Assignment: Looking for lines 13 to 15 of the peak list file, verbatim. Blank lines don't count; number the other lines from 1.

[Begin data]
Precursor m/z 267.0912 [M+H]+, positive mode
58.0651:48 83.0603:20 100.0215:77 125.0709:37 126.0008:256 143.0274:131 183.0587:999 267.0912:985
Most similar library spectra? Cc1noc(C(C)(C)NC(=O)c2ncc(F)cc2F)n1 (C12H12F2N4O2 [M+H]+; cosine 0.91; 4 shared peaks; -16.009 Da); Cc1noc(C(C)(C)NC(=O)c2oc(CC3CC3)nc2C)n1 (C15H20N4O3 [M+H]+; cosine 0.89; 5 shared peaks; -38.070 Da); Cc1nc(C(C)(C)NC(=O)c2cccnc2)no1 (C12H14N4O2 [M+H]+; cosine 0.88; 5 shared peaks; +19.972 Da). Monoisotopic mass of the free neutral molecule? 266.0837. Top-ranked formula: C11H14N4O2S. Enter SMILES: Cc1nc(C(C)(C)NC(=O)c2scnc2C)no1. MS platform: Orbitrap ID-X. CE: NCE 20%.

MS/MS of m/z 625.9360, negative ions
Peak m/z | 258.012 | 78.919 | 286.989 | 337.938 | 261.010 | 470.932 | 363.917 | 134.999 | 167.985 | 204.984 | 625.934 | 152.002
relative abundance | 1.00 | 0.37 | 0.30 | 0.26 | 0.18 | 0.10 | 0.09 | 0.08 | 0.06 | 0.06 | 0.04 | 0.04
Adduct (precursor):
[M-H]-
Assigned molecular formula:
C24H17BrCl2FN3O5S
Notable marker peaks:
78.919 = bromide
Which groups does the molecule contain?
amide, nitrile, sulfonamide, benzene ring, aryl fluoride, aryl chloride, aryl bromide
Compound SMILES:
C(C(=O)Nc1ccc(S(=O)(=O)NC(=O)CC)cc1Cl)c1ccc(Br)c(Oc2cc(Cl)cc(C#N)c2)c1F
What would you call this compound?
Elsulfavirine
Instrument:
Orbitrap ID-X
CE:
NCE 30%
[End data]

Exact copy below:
Which groups does the molecule contain?
amide, nitrile, sulfonamide, benzene ring, aryl fluoride, aryl chloride, aryl bromide
Compound SMILES: